But let us hope that these bottles stay on the shelves of our favorite beer stores. Why not try a new beer once in a while and help the smaller brewers at least make some profit. And most of all, do it for the love that we have for the beers who are loved by their brewers.

As a wise man once said: All you need is Love.


Brouwerij de Liefde Website

Liefde on Facebook

Noord-Hollands Bierfestival in Alkmaar 2013

For quite some time now the Mare Nostrum school in Alkmaar has hosted the Noord-Hollands beerfestival. This festival only features breweries from the province of Noord-Holland and it was evident once again that the number of Dutch breweries is still growing. Even though this province has the advantage of having both Amsterdam and Haarlem within its borders, the rest of it offers more than enough for the beerlover. Besides the growth in numbers it also showed a rise in overall quality.

Museum and Cafe De Boom

Museum and Cafe De Boom

Alkmaar itself is one of those nice, quaint, Dutch towns. Gabled houses, canals and small streets surrounded by a moat. As all Dutch cities this one too had breweries, but none or left these days. It does however have a beer museum located in the middle of town. Though small the museum is always worth a visit, especially for the low admission. There is information about the brewing process, some history of Dutch brewing and a lot of old bottles and signs. Added bonus is that it is located in an old brewery. Underneath the museum is beercafé De Boom, an ABT café with quite a selection of beers. Maybe not the most interesting selection for specialty beer drinking scouring the country for unsipped beers, but the location on the waterside merits a visit nonetheless. Unfortunately not a lot of the beers at the festival could be found there. You can buy beer at liquorstore ‘t Hekeltje on one of the main streets (Laat), impressive range of De Molens here and some other nice beers, including local ones.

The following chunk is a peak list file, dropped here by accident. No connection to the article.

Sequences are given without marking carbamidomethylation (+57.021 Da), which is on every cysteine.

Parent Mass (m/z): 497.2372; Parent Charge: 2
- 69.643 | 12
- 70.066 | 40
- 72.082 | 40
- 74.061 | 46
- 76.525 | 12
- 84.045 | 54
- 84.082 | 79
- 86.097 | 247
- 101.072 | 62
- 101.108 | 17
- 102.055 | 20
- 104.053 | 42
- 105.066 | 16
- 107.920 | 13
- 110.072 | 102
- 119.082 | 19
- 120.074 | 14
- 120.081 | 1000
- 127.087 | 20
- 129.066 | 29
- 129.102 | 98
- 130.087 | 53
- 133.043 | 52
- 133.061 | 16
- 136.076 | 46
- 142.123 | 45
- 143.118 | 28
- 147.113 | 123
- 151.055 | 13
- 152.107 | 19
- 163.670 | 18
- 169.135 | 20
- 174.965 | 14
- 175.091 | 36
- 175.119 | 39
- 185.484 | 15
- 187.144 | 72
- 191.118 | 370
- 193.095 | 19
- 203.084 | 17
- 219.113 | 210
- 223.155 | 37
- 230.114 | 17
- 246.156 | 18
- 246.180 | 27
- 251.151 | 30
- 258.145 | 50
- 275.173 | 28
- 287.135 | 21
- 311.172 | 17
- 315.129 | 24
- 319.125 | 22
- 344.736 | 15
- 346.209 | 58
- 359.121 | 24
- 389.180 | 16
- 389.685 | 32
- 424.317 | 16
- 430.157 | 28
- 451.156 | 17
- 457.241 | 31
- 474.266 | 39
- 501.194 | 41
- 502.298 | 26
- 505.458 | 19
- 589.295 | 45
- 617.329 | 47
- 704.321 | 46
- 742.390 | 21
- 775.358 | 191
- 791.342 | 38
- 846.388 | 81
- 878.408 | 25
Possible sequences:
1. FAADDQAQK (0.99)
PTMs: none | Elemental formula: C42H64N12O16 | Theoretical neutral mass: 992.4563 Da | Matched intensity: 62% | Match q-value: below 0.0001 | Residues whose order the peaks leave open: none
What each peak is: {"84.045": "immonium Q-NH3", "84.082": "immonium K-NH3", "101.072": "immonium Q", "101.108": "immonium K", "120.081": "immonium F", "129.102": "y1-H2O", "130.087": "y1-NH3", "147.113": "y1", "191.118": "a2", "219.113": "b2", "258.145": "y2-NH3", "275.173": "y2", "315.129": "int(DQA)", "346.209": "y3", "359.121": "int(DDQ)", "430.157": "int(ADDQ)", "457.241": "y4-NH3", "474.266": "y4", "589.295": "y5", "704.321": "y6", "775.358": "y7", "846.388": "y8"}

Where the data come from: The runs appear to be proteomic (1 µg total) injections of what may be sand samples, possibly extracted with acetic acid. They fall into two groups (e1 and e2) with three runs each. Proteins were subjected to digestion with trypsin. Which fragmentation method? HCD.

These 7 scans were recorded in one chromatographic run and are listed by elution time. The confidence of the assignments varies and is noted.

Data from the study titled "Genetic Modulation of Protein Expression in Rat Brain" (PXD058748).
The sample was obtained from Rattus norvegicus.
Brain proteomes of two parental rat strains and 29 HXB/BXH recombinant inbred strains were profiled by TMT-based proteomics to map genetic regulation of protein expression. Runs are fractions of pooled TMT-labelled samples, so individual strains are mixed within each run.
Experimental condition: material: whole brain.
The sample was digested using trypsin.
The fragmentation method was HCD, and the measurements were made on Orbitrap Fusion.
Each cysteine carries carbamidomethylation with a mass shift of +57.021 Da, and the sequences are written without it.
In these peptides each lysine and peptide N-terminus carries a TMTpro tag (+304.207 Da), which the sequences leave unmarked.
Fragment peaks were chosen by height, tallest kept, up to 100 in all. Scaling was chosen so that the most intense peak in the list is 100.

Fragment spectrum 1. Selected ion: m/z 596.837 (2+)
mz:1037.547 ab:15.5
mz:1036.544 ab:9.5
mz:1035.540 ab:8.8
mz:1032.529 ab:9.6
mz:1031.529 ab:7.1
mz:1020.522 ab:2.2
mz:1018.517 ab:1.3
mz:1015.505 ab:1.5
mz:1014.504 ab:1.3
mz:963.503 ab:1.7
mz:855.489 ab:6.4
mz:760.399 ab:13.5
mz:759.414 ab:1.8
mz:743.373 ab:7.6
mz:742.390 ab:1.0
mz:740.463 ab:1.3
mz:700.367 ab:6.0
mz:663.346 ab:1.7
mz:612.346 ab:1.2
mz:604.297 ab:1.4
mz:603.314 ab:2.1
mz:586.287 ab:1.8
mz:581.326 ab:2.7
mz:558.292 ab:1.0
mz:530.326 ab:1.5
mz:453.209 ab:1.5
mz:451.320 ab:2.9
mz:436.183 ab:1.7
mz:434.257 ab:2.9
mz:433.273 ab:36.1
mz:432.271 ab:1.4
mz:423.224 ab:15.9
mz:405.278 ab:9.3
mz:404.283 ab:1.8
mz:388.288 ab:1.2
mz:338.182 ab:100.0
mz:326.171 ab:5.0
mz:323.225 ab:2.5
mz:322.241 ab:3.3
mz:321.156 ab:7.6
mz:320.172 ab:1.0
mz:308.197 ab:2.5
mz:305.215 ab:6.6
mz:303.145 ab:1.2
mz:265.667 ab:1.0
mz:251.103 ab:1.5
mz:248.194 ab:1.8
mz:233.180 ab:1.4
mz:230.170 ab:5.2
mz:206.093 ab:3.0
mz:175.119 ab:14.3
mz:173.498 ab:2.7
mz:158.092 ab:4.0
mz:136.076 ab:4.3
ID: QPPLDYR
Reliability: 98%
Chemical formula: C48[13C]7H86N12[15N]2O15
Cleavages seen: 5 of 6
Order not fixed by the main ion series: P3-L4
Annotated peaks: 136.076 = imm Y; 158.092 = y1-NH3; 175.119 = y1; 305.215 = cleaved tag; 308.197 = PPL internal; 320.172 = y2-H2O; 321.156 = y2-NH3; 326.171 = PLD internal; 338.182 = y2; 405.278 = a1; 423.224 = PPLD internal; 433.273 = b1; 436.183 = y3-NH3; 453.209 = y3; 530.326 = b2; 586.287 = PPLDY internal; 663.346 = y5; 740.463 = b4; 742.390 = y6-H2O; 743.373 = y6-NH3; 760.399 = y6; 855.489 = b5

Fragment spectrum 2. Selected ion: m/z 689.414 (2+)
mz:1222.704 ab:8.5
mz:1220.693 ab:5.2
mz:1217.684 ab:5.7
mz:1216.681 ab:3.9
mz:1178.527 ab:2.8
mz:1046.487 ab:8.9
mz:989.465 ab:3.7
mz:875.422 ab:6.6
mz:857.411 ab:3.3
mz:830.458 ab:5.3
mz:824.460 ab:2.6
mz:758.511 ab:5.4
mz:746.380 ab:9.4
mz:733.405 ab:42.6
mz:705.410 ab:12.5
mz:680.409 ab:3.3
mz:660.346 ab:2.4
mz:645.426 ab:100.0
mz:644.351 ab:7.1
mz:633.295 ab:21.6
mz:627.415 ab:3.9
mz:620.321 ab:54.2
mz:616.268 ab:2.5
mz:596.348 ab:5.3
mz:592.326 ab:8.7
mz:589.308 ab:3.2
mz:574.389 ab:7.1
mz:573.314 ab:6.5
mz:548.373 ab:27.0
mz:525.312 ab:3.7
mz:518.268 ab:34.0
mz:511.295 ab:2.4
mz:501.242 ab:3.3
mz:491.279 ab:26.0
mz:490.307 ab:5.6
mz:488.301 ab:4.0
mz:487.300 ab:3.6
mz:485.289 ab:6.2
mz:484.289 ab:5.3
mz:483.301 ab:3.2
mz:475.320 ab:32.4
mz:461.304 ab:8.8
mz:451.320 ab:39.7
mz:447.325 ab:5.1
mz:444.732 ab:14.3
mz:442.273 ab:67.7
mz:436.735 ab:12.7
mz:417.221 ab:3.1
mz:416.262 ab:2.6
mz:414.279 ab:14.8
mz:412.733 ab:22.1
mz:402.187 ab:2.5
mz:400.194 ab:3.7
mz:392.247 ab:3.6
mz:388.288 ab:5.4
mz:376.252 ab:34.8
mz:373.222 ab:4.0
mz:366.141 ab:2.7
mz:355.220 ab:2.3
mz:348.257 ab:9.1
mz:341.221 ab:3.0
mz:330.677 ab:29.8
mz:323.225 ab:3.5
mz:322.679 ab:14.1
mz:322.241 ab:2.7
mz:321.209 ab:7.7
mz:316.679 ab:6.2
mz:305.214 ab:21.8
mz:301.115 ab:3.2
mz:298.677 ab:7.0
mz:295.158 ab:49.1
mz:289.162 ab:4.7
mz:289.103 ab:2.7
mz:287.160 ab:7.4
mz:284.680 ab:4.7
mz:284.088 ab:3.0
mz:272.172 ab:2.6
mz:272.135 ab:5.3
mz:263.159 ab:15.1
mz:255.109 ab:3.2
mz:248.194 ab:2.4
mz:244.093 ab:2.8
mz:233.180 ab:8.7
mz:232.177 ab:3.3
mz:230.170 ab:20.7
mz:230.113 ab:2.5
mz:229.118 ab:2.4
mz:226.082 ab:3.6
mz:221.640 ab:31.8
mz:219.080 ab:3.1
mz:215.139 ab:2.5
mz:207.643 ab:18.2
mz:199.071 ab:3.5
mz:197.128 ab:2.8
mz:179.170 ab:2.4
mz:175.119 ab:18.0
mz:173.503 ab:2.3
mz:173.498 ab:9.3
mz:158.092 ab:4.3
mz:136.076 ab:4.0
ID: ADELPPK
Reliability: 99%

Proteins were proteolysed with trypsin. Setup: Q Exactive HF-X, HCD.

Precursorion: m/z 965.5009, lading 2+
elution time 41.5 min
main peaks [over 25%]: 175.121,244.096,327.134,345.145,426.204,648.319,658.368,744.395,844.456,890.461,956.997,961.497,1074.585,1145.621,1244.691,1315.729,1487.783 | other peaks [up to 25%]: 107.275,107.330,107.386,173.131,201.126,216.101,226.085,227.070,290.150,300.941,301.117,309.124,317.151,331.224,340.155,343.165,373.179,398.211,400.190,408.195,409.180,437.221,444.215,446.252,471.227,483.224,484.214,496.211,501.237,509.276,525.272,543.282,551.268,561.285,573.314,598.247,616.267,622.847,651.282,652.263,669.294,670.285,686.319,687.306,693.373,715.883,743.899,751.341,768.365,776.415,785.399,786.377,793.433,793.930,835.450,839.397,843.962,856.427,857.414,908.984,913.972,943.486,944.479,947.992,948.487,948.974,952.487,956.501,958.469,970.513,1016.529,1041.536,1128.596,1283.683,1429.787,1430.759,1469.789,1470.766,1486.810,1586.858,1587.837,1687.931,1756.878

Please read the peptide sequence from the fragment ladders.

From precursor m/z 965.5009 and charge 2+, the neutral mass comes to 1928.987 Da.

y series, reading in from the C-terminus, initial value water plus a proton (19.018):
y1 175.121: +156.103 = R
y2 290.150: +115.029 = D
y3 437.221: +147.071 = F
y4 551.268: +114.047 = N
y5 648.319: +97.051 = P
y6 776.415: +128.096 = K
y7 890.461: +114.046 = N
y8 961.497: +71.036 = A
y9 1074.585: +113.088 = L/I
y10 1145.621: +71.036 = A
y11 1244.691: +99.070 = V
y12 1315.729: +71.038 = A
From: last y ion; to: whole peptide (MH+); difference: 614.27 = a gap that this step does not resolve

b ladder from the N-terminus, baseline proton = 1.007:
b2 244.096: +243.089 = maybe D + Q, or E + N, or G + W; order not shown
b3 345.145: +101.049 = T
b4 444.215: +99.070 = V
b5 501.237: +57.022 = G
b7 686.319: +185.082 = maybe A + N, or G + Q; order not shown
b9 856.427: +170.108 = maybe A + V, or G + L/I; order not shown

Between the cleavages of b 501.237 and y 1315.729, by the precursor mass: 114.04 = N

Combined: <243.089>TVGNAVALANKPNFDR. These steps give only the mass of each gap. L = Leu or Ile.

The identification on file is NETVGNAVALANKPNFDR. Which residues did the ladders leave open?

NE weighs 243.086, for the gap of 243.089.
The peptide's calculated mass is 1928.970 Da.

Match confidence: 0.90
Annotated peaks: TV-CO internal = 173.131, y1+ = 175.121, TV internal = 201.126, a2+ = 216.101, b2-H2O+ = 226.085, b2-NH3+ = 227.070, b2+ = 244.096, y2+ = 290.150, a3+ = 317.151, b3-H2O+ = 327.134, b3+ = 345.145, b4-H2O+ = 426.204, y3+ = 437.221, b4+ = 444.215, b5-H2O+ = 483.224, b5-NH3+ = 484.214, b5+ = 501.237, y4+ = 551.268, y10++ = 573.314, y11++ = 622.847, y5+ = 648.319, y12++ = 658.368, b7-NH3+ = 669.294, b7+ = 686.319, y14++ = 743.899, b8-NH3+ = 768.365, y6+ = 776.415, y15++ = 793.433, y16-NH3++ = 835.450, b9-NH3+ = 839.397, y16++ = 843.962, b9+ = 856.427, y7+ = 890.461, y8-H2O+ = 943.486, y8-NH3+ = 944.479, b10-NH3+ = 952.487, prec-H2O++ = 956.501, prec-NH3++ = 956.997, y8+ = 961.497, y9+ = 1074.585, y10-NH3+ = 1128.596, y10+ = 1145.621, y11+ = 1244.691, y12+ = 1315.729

The weekend of the festival was hopefully the last of the cold winter weekends. This did not stop people from coming. The breweries present ranged from mainstays like Jopen, Texel and ‘t IJ (who brought along the first beer brewed at the new location) to smaller ones like De Bierderie, Heyloo, Vijfhuizen or the Noord-Hollandse Bierbrouwerij who debuted with their Uitgeester Duveltje.

The Main Room at the festival with all the breweries

The Main Room at the festival with all the breweries

This was my first time at this festival but it won’t be the last. However unromantic a school might be, it does provide space. Minor gripe is that is far away from a railway station and you have to take a bus there, but I won’t complain when Noord-Holland offers this much great beer. Regional television was present as well to make an item, hopefully once again showing the rest of the country there is more than Heineken and Amstel. PINT Noord-Holland staged yet another well managed festival, their part in spreading the Dutch craft beer word is instrumental. The only thing they should really work on is the weather, no more snow and cold please! (that is a joke).

Beers tasted:

Butcher’s Tears Lipreader on Parole – maybe my favorite by them so far. Please guys, reply to the questions I sent!

Heyloo Ter Coulster Dubbel – I loved their Blond but I wasn’t too impressed by this dubbel.

‘t IJ No. 1 – if you were blind tasting you’d automatically know this was from ‘t IJ. This by the way is a very good thing.

De Natte Cel Whiskey Honey – very special, maybe a little too much of everything but a very interesting experience.

Noord-Hollandse Bierbrouwerij Uitgeester Duiveltje – the first beer of that day, a very good start, hope to taste more from them in the future.

Vijfhuizen – De Generaal – Surprising, also a brewer worth checking out more.

Bottle Collection at the Museum

Bottle Collection at the Museum